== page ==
Another teacher enjoys repeating the same points and phrases during her lessons. Obviously, I repeat the same things in my essays and it makes things easier for me during the exams. It echoes her pattern of thought and it makes marking a lot easier, on top of giving her the impression that I am a very conscientious student that bothers to listen to her every word in class.

That said, I have two seperate tactics for school exams and the GCSE ‘A’ Levels. For school exams, what I have said earlier about echoing what the teachers want and building a good impression holds.

However, for the ‘A’ Levels, I try not to write what my teachers teach. I develop my own views. For example, for literature, I will write my own thoughts on themes and character and back them up with quotes and evidence. I do not share these ideas in class because it dilutes the uniqueness of my ideas and the teacher will probably trash it anyway.

Understanding the rubrics and psychology behind the marking of the ‘A’ Levels exam scripts is crucial. It is more important to have a unique, well-substantiated point of view for the ‘A’ Level examinations. Consider the poor British marker working his/her ass off to finish the entire bundle of exam papers. He has probably read a gazillion essays offering similar explanations to the question why the Cold War started and after a while he should be grading these essays with similar grades.

Imagine the impact that an essay with a unique and fresh point of view that makes sense and is well-substantiated will have on the marker. You will stand out in a positive way. Since my friends will follow what my teacher teaches (which is probably what most other schools in Singapore will teach too since teachers are rotated among all the JCs in Singapore), what I have to write will give me a leg up on the competition.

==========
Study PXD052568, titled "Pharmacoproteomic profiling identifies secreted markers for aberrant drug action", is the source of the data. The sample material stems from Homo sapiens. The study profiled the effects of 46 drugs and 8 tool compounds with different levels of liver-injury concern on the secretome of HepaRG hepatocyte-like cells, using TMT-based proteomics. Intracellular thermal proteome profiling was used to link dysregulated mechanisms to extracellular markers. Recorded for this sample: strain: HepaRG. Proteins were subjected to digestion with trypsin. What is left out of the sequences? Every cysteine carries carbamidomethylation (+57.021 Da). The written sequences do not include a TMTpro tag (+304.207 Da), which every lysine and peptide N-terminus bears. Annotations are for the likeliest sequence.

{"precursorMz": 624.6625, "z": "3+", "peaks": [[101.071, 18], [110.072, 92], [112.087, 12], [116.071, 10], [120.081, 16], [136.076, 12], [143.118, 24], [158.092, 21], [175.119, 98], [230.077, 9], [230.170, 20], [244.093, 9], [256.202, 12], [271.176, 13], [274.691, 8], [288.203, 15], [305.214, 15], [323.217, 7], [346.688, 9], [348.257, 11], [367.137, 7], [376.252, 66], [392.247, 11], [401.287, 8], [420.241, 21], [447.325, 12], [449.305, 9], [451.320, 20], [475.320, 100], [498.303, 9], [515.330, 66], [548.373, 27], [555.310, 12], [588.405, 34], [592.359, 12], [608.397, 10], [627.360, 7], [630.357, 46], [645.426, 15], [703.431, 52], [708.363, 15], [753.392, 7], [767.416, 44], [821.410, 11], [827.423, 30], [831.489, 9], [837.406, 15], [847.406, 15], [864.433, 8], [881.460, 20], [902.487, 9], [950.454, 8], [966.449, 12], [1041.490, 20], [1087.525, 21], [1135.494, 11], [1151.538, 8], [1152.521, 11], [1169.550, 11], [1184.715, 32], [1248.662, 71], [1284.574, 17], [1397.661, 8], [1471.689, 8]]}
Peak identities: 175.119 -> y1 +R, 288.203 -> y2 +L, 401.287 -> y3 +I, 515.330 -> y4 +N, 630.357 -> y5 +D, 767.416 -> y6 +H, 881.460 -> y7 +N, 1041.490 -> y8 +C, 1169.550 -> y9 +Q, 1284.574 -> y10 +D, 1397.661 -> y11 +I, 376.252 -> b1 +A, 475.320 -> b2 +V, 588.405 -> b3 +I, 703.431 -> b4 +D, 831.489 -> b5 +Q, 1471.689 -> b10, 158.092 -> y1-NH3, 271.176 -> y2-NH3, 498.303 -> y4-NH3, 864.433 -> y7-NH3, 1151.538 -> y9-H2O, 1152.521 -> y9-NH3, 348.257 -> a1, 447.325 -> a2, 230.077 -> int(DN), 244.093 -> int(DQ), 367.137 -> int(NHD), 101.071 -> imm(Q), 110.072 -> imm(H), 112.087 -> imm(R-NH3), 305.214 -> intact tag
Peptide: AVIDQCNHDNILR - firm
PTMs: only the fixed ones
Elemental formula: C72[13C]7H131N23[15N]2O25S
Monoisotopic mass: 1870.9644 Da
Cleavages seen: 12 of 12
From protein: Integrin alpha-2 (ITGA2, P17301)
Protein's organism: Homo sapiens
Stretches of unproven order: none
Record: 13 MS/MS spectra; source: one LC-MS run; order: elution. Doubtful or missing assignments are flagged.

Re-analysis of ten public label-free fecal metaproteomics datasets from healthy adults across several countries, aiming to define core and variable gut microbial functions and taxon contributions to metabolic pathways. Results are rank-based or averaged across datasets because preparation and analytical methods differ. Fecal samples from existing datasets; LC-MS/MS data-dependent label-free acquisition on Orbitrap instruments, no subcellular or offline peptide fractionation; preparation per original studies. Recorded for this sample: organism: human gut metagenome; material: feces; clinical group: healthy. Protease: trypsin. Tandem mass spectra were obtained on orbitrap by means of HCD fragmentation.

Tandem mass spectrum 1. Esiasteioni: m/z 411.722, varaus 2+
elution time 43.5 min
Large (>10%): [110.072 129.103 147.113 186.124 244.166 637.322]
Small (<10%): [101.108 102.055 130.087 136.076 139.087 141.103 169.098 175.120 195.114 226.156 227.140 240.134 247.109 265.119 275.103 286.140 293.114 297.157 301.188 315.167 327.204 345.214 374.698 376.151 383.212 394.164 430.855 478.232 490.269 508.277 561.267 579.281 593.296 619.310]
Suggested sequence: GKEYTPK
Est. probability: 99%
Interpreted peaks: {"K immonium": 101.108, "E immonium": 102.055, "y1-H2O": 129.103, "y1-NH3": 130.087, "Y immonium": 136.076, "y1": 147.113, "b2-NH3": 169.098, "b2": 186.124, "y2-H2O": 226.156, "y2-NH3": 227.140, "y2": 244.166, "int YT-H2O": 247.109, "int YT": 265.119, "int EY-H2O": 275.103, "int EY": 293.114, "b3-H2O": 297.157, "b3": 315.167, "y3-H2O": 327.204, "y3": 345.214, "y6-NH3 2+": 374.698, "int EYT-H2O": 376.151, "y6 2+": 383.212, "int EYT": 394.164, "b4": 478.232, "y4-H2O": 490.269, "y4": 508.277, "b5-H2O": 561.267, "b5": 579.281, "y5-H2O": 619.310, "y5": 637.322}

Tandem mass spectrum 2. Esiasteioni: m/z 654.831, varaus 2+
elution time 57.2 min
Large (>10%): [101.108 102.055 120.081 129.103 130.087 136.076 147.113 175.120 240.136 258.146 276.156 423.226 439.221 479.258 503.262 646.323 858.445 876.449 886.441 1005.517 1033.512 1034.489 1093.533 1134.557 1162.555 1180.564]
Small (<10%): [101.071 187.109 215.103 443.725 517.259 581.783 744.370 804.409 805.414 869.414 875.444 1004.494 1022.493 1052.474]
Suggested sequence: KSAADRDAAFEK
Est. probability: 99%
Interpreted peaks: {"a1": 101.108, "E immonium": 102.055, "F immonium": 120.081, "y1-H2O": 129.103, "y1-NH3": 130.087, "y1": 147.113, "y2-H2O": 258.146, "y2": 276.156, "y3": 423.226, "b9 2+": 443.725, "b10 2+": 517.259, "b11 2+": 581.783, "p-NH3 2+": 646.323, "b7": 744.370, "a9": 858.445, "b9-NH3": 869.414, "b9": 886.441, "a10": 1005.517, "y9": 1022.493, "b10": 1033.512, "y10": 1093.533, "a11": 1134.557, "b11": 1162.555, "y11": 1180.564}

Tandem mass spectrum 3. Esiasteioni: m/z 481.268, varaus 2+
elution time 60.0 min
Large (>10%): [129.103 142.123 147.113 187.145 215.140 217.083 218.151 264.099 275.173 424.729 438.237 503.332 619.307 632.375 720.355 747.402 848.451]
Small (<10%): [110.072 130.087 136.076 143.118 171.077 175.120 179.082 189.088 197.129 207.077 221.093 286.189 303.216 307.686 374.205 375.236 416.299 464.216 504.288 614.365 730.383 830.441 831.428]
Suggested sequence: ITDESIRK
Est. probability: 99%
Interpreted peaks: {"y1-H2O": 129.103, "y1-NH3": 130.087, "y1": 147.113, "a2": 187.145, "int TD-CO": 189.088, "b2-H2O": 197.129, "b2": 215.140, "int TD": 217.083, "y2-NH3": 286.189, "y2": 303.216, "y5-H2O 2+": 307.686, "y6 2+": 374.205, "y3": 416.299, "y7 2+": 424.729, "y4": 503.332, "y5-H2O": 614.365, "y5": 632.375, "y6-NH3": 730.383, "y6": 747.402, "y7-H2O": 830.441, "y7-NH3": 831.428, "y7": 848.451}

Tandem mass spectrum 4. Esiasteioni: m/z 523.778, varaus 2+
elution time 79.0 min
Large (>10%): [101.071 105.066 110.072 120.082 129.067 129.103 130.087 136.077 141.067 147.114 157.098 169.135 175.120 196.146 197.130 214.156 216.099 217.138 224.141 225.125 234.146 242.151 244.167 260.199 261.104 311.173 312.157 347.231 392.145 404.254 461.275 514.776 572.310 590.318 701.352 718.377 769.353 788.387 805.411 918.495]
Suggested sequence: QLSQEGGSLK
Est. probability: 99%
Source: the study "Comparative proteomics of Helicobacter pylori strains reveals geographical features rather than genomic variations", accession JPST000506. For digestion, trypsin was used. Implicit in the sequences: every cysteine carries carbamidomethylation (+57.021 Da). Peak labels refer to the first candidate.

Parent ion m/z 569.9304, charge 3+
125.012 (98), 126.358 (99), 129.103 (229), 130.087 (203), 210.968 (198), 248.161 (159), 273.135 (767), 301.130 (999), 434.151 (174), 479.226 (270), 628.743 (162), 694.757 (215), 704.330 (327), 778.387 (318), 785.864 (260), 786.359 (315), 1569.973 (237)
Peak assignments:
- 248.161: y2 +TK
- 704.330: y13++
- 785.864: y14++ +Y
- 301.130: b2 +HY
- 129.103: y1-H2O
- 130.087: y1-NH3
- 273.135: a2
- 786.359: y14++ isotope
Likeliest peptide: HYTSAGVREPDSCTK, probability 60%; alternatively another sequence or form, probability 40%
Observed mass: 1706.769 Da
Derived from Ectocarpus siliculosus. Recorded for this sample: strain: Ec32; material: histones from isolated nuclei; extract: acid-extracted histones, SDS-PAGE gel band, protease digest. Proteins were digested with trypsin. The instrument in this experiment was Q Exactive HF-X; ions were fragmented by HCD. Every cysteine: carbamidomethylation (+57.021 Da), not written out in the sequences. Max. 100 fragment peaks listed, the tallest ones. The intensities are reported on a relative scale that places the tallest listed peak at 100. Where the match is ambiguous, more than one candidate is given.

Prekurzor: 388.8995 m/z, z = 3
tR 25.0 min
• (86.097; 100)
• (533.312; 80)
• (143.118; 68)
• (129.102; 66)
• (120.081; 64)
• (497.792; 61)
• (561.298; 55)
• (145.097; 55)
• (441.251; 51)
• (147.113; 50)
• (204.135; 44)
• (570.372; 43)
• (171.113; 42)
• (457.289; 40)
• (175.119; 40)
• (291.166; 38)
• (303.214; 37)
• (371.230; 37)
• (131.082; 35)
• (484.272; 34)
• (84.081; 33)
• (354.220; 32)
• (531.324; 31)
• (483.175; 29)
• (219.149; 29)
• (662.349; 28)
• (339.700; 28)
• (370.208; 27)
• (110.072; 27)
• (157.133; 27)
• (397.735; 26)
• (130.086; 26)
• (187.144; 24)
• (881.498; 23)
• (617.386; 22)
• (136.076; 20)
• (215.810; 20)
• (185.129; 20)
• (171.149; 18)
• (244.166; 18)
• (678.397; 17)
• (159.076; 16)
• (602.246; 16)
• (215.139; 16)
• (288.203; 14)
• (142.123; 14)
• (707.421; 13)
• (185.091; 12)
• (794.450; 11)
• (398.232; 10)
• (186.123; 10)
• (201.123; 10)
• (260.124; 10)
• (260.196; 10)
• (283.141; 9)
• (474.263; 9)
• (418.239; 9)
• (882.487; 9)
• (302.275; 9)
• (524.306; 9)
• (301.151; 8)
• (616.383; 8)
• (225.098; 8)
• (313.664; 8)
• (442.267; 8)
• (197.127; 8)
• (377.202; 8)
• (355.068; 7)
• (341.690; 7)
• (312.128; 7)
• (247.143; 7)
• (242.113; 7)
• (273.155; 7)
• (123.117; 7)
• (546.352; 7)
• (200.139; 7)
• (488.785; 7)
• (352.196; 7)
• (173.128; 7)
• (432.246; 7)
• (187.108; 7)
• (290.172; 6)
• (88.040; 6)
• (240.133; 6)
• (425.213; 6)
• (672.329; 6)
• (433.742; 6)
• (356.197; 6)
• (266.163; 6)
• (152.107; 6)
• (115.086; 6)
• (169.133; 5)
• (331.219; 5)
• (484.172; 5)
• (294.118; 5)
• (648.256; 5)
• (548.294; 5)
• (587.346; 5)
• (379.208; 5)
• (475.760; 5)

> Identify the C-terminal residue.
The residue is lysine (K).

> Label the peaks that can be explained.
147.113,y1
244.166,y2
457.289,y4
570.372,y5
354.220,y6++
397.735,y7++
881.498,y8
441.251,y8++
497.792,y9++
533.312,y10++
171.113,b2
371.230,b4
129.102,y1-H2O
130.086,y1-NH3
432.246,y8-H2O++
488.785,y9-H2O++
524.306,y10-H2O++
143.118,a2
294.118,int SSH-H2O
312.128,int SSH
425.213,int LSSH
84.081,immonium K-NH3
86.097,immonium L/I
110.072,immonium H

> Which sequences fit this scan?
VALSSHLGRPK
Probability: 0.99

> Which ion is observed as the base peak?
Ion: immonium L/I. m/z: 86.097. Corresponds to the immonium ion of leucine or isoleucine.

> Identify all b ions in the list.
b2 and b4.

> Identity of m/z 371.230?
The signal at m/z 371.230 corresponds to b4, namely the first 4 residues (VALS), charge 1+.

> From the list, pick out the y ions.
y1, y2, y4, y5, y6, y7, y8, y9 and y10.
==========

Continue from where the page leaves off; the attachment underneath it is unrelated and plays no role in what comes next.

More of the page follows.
Here is where studying a subject for the intellectual pleasure comes into play. By studying for the sake of slaking my intellectual thirst, I produce differing and unique point of views when I study say, my literature books, and this helps me at the final hurdle. And this is also where I derived most of my studying pleasure from during my ‘A’ Levels. I get to think outside of the rigidity of the examination subjects and rubrics. I actively read up on topics outside of the classroom and I found myself all the better from that.

As Mark Twain once pointed out, “I’ve never let school interfere with my education.” Schooling is purely for the purpose of obtaining good grades and hence one’s efforts has to be geared towards the beating and outfoxing of the examinations system. Education, on the other hand, is above the petty preoccupations of a ritualistic schooling system we have in Singapore. Education depends on an individual’s ability to seperate what is studied for the purpose of examination and what is studied to better one’s knowledge, and an individual’s willingness to pursue knowledge outside the choking confines of our modern “education” system.


1 Comment so far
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interesting article.. echoes my thoughts on the subject (the country might be different.. im from india.. but teachers are the same everywhere i guess)

Comment by Kirat